Hello? Is this thing on? Good.
I have been wanting to switch my blog off of WordPress and over to Jekyll for a very long time. Well, I finally did it.
Why I Ditched self-hosted WordPress
I was running a self-hosted installation of WordPress. It was slow, hard to change and just felt way too heavy for what I needed. I write posts rather infrequently. In fact, I suck at writing new posts and will use any excuse in the world to not write one and a self-hosted WordPress installation gave me lots of excuses not to write.
For one, it seemed like anytime I would login to write up a post I would be told that I needed to update my WordPress installation. Updating would involve me logging into cPanel, finding phpMyAdmin and making a backup. Then, I would need to fight with WordPress to update, and finally, I could start writing. Of course, maybe I don’t need to install every update, but since I don’t really follow the stuff that happens in the WordPress community, I have no idea whether I am leaving myself open to hundreds of zero-day exploits or just missing out on a sexier admin interface.
Everytime I would go through this process I would think to myself “Damn, I just want to open up my editor and write out my post.” Well, that’s what Jekyll lets me do.
Jekyll: Open your Editor, and Write
This was the main draw for me. Eliminate all of the things that block me from writing, and just make it easy. I really hate WYSIWYG editors, so I would write my posts in plain-text. Then, I would go back to the post and sprinkle in whatever HTML WordPress needed to get the post looking how I wanted. Writing HTML kind of sucks. Jekyll lets me use Markdown. Markdown is super lightweight, easy to learn, and I was already kind of familiar with Markdown because I use GitHub.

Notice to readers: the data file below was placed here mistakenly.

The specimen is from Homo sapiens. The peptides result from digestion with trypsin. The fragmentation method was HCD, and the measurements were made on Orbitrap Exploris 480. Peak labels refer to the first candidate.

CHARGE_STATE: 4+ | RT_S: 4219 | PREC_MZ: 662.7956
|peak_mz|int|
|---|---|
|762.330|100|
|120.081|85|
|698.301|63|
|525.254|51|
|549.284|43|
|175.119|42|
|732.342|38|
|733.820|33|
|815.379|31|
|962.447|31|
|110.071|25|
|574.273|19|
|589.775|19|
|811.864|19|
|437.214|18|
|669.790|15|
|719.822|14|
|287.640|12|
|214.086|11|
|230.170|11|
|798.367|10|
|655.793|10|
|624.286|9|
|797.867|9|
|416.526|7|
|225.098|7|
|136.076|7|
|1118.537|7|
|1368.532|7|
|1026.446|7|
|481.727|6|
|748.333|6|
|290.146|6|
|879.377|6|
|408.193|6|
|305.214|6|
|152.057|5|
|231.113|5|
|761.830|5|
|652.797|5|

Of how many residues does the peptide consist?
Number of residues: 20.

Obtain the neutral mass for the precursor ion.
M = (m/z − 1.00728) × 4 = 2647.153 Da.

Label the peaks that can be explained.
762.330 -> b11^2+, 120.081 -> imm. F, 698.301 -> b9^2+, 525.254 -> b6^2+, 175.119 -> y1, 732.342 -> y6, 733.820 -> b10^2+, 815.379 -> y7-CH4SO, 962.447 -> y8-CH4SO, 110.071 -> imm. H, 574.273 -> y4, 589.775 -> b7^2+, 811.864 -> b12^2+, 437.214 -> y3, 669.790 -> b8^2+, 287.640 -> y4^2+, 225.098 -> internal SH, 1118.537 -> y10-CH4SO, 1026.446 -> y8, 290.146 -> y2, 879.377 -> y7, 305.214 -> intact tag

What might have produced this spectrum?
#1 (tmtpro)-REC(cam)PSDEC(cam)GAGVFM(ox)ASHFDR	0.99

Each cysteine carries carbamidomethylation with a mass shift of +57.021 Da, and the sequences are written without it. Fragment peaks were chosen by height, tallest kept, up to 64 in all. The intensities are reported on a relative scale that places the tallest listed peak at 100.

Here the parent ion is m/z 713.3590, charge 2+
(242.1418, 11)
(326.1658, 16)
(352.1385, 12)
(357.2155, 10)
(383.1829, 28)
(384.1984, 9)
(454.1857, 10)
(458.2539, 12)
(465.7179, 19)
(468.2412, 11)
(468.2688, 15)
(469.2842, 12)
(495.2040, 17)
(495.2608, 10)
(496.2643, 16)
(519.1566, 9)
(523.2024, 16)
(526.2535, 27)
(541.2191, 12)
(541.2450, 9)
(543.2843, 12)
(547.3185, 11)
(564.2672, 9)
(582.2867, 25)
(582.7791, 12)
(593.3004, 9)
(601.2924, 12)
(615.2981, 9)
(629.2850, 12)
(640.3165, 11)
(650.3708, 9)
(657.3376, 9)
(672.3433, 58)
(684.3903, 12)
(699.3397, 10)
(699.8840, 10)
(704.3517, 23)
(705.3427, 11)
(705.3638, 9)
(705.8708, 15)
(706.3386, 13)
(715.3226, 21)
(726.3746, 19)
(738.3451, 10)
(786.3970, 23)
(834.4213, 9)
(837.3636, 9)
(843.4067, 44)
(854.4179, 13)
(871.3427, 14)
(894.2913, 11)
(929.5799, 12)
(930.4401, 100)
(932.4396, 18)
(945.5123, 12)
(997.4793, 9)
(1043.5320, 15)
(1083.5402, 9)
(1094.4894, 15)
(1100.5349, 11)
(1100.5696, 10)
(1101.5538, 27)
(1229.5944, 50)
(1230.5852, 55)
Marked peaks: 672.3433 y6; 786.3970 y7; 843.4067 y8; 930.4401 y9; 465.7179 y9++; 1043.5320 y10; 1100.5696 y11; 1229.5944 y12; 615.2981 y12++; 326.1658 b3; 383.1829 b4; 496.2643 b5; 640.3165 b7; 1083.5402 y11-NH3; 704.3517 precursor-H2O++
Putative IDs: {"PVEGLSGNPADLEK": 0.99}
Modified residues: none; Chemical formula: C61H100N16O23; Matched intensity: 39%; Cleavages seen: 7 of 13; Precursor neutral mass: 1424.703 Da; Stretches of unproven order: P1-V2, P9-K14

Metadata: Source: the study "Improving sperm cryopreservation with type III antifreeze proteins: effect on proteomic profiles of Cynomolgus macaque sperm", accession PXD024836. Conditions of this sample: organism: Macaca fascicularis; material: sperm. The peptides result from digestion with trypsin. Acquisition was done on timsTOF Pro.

Your Workflow will now be Upgraded
By taking more control over my blog, I am freed up to do cool things.
Version Control via git
With Jekyll, I can keep my blog in version control using git. I can create a branch for drafts, and merge them to master when they are complete.
Continuous Integration with Travis-CI
I have Travis-CI continuously building my master branch and pushing it to an S3 bucket. Before the build assets get pushed to S3, Travis-CI runs html-proof to make sure all of my links work, and my pages exist.
Free SSL and Other Awesomeness from CloudFlare
To serve the site, I am using CloudFlare. CloudFlare lets me serve from an S3 bucket. Then, I can enable a bunch of kickass options such as caching, free SSL, and all sorts of pluggable apps. Integrating Google Analytics at the CloudFlare level was as simple as enabling the app and authorizing CloudFlare with my Analytics account.
CloudFlare gives you three rewrite rules with the free site account and I used those to redirect all of my old domain’s traffic over to my new domain. It was incredibly painless.
CloudFlare’s free SSL takes 24 hours to enable, so it hasn’t been turned on for my domain yet.
Disqus for Comments
I had heard of people using Disqus when serving a static site out of an S3 bucket. I didn’t expect it to be easy to setup, but to my surprise it was a piece-of-cake*. I exported my posts using the built in WordPress exporter. Then, I had to replace all mentions of my old domain in the XML export with my new domain to ensure that Disqus would match the old comments to the new post address. I uploaded the file to Disqus and it just worked. That’s a definite win.
Slack Channel for Notifications
I created a Slack channel with Travis-CI and GitHub integration. Now I have a unified, persistent activity log for my blog.
*Cake was not a lie.